§ 669. The length of time necessary to make exclusive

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possession, of the second sort, available on a motion for a preliminary injunction will depend largely upon whether the licenses granted were granted in consideration of the payment of substantial royalties, or for such an insignificant price as indicates that they were issued for the sole purpose of raising a presumption of public acquiescence. In the former case, it is safe to assume that sales of licenses will be quite as rapidly efficacious in the desired direction, as sales of specimens of the patented invention; while in the latter case, a long and genuine payment of royalties will be necessary to give the licenses any importance in respect of preliminary injunctions against third parties.

§ 670. Public acquiescence is strengthened rather than weakened, as a foundation to a right to a preliminary injunction, by the fact that some persons for a while refused to join in it, but on receiving further information, submitted to the exclusive right claimed by the patentee. Such a submission is generally the most persuasive degree of acquiescence. Nor is universal acquiescence necessary to be shown as existing at the time of the motion; for if it were necessary and were shown, it would prove that the defendant himself is not infringing the patent, and thus negative that part of the foundation of the case.' But a preliminary injunction will not be granted on any basis of acquiescence where the defendant has been long in possession and use of the invention, adverse to the claim of the complainant, and under a claim and color of right. No acquiescence in an original patent can be made the basis of a right to a preliminary injunction to restrain infringement of any claim in a reissue of that patent, unless that claim was also contained in the original.*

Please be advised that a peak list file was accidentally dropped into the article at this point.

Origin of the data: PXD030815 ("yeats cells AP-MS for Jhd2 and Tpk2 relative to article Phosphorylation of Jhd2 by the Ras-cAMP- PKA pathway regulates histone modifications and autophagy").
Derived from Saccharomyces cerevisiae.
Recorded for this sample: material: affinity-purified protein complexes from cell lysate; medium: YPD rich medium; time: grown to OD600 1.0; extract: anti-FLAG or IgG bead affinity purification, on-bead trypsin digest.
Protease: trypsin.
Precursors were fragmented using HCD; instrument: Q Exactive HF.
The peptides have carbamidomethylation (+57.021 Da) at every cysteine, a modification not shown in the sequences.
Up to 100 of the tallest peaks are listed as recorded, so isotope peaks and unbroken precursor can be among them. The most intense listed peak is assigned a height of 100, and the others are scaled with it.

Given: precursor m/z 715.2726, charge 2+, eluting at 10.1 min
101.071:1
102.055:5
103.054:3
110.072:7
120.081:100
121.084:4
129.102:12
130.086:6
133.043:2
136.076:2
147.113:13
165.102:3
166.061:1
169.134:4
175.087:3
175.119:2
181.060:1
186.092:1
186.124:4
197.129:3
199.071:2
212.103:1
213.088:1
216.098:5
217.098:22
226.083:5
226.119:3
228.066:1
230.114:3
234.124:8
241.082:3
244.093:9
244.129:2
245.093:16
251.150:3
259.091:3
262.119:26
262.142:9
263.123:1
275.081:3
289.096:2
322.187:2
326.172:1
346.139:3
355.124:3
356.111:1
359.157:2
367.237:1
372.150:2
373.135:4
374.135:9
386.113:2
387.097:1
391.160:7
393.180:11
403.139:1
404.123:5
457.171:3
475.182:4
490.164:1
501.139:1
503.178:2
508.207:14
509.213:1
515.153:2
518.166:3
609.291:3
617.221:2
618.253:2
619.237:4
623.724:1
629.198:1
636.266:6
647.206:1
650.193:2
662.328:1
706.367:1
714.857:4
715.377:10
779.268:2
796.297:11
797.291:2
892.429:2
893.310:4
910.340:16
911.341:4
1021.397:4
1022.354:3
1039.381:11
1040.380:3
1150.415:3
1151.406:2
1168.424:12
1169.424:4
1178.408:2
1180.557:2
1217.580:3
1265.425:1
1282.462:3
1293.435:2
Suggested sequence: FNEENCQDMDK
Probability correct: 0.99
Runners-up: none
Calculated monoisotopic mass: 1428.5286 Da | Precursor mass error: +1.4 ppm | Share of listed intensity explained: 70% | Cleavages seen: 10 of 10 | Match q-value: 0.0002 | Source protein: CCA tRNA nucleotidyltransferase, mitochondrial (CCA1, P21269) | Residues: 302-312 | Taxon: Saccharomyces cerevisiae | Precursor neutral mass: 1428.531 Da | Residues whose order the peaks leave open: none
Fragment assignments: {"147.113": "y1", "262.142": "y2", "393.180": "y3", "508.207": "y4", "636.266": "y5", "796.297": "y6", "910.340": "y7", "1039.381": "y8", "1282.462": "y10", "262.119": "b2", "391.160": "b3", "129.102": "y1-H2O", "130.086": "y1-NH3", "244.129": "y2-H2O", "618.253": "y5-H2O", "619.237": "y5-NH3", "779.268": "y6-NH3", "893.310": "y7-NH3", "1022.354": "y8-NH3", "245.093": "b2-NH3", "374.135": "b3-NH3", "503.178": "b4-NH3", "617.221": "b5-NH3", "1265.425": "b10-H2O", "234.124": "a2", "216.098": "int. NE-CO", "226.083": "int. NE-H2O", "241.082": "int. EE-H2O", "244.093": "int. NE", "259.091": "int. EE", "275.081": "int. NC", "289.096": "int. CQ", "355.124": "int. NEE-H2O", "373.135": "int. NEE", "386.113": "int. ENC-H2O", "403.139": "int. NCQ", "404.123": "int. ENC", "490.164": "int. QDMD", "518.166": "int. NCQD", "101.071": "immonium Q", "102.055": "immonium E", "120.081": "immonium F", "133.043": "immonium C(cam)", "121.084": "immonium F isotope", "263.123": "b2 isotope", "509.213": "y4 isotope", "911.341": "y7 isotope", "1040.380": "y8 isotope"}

§ 671. A decree pro confesso entered in a case, raises a

1 Grover & Baker Sewing Machine Co. v. Williams, 2 Fisher, 138, 1860. * Sargent v. Seagrave, 2 Curtis, 556, 1855.

3 McComb v. Ernest, 1 Woods,

206, 1871.

Isaacs v. Cooper, 4 Washington, 259, 1821.

Grover & Baker Sewing Machine Co. v. Williams, 2 Fisher, 144, 1860.